Cycling from Banos de Montemayor to Fuenterroble #ViaDeLaPlata
As we left the hotel with our bikes, Mike realised he had left his helmet and gloves inside as the door slammed shut behind us. We were the only guests with no staff on site. I found a street sweeper originally from Malagascar who knew the neighbour who knew the owners, who said he would arrange the key for us. Mike says, “ok cool all is sorted, then he would go and have a coffee”. Luckily for him, the climb out of the town is at least 800 meters and I had time to blow off steam. The views were amazing as we climbed out of the town and all was forgiven.
The cycle that day was probably my favourite. Trees, forests, gravel roads.
I was not over excited about having to stay in the one horse town of Fuenterroble, but the next stop was 28 kilometers on and our legs, let us know that it was not possible.
So as per usual: bar, beer, food. The only accommodation option open was an Auberge, ran by some famous priest. The guy who met us on arrival took pity on me and gave us a private room and en-suite. Wow, what a luxury, I guess it was the fact that he does not see many girls on the Via De La Plata.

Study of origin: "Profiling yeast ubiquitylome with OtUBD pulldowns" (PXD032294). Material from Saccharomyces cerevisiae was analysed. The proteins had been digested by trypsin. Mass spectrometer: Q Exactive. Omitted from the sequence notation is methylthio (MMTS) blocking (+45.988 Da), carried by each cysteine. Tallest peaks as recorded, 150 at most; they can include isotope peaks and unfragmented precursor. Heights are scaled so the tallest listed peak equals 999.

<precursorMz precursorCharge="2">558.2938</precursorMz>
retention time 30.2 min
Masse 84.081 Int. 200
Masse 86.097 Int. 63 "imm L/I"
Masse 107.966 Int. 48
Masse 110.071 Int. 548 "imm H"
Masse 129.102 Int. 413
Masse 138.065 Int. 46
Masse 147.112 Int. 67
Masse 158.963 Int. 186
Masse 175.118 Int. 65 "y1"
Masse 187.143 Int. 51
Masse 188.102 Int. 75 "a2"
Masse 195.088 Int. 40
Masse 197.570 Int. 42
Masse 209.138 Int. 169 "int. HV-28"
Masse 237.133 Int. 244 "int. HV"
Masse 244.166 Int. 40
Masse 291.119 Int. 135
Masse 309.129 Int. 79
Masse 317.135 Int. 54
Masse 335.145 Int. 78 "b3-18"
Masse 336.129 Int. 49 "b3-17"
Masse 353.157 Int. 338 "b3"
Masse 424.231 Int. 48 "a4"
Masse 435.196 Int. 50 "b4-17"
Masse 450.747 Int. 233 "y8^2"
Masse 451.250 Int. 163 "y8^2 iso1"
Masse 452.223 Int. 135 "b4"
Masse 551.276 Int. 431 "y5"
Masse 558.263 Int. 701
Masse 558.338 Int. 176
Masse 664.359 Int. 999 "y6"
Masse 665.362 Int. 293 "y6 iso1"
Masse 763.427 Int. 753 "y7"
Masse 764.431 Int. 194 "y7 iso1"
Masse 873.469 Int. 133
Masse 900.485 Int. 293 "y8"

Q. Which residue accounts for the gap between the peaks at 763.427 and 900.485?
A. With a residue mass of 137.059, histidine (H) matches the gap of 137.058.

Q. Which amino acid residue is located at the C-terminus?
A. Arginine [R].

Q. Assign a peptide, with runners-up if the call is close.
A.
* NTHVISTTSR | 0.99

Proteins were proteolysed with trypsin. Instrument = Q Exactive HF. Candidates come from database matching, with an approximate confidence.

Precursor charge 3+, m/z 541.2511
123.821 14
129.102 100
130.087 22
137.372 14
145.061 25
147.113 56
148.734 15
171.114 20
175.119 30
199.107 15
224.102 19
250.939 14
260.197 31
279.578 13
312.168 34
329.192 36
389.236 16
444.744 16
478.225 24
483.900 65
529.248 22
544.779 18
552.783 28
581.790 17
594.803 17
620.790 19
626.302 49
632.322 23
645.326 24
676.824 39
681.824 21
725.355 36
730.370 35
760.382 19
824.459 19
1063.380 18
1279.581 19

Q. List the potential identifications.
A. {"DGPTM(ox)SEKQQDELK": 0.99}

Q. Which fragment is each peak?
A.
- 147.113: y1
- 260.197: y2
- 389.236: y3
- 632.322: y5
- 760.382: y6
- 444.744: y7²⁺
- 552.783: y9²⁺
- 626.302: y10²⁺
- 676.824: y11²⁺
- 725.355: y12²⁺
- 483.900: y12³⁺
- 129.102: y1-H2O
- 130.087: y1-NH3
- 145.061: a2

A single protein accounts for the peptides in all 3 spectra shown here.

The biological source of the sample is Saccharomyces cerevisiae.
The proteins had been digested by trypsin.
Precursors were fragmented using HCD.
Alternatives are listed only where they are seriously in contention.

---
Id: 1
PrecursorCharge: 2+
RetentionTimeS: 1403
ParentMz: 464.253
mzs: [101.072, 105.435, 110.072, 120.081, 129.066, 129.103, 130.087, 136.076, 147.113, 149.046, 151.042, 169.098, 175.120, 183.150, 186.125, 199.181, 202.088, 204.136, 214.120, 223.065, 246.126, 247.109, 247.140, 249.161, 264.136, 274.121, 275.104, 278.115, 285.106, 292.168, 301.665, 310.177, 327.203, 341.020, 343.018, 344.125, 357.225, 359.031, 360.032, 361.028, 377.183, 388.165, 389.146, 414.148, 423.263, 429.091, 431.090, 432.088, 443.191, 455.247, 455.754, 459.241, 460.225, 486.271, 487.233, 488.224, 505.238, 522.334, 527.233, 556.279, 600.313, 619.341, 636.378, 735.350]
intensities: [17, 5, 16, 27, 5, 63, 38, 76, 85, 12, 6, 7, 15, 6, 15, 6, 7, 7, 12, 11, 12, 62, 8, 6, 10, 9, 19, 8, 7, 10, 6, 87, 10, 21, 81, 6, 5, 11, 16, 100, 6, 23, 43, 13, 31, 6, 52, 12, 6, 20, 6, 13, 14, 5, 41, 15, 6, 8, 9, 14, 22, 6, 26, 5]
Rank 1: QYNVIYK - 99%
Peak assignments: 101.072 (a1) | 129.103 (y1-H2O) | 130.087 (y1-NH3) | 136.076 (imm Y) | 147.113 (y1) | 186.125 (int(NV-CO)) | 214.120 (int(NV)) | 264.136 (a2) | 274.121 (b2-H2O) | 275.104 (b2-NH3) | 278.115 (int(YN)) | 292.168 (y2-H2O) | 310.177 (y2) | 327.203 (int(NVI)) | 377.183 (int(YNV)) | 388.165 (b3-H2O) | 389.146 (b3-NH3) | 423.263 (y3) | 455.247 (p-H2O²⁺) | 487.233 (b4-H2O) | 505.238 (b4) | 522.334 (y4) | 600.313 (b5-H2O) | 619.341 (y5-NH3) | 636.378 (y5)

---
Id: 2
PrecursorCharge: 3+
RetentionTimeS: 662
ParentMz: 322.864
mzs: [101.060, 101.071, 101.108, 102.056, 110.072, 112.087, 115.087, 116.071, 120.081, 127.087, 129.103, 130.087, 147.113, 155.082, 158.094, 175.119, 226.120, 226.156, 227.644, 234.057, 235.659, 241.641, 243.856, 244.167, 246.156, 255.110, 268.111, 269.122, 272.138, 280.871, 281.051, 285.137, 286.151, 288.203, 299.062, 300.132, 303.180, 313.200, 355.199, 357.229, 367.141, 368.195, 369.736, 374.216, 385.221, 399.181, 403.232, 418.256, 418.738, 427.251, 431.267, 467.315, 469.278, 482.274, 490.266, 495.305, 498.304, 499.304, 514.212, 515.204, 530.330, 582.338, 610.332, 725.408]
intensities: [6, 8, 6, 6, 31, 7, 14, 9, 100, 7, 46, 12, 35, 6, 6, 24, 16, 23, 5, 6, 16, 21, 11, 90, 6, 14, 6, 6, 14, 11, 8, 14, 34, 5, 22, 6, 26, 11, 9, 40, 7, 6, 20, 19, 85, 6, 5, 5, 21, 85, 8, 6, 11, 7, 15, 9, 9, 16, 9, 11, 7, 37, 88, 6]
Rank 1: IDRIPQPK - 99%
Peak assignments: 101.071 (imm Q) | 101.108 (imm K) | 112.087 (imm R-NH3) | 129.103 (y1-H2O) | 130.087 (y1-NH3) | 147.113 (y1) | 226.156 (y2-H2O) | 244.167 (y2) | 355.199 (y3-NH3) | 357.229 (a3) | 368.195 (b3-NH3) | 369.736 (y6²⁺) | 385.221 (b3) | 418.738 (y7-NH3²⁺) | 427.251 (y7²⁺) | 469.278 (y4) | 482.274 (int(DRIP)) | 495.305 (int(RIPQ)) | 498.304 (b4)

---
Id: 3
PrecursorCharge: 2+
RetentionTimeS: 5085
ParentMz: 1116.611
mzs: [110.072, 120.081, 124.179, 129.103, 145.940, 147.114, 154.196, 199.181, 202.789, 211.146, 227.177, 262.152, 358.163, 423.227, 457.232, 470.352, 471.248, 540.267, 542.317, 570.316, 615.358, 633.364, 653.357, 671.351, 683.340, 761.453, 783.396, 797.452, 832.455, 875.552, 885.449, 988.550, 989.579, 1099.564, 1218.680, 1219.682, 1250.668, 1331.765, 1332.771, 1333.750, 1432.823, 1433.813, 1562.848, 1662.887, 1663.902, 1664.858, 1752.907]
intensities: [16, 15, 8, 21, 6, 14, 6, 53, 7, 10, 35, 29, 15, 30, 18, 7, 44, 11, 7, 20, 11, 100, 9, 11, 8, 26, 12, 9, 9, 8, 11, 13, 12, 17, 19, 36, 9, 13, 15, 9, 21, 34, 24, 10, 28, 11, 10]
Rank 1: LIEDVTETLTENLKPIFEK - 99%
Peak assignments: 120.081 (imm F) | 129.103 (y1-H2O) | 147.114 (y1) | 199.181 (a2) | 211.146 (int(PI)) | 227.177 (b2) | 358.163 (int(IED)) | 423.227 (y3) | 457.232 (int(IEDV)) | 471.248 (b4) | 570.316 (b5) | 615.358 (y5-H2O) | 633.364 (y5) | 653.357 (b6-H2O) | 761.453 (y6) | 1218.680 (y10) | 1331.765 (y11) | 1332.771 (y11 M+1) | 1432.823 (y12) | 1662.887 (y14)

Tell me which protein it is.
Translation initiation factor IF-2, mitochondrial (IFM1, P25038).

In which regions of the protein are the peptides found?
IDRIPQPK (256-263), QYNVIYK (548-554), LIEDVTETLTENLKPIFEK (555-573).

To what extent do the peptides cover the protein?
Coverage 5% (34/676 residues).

I met a 79 year old Italian man while sitting outside and it was love at first site. Him and I started chatting in Italian (bless him, the poor man’s ears with my terrible Italian) but we laughed so much. He told me about walking five caminos and that his walking partner (who was sleeping) is 80 years old! Oh my goodness, I want to be him when I am old.
We had the luxury of being able to go to a tiny place that passed as a shop. We bought salad stuff, Cava and red wine. Sharing is caring. I shared the Cava with everyone but we had just enough salad to feed our host. He in turn, took us on a tour of the church. The light was perfect. He opened the church with an over-sized key and explained each column and aspect of the church, love, glory etc. He has studied spirituality for four years and arrived in the village two days ago to study the church. He is vegetarian (didn’t know that was possible in Spain) and follows a mix of Buddhism and Christianity, a kind of mysticism. I was so touched after his beautiful explanations of how you must live in the moment, not sweat the small stuff and endure the pain of the Camino. As we left the church, the last light was fading.
I excused myself and went for a walk alone in the village. I felt so thankful and enormously blessed.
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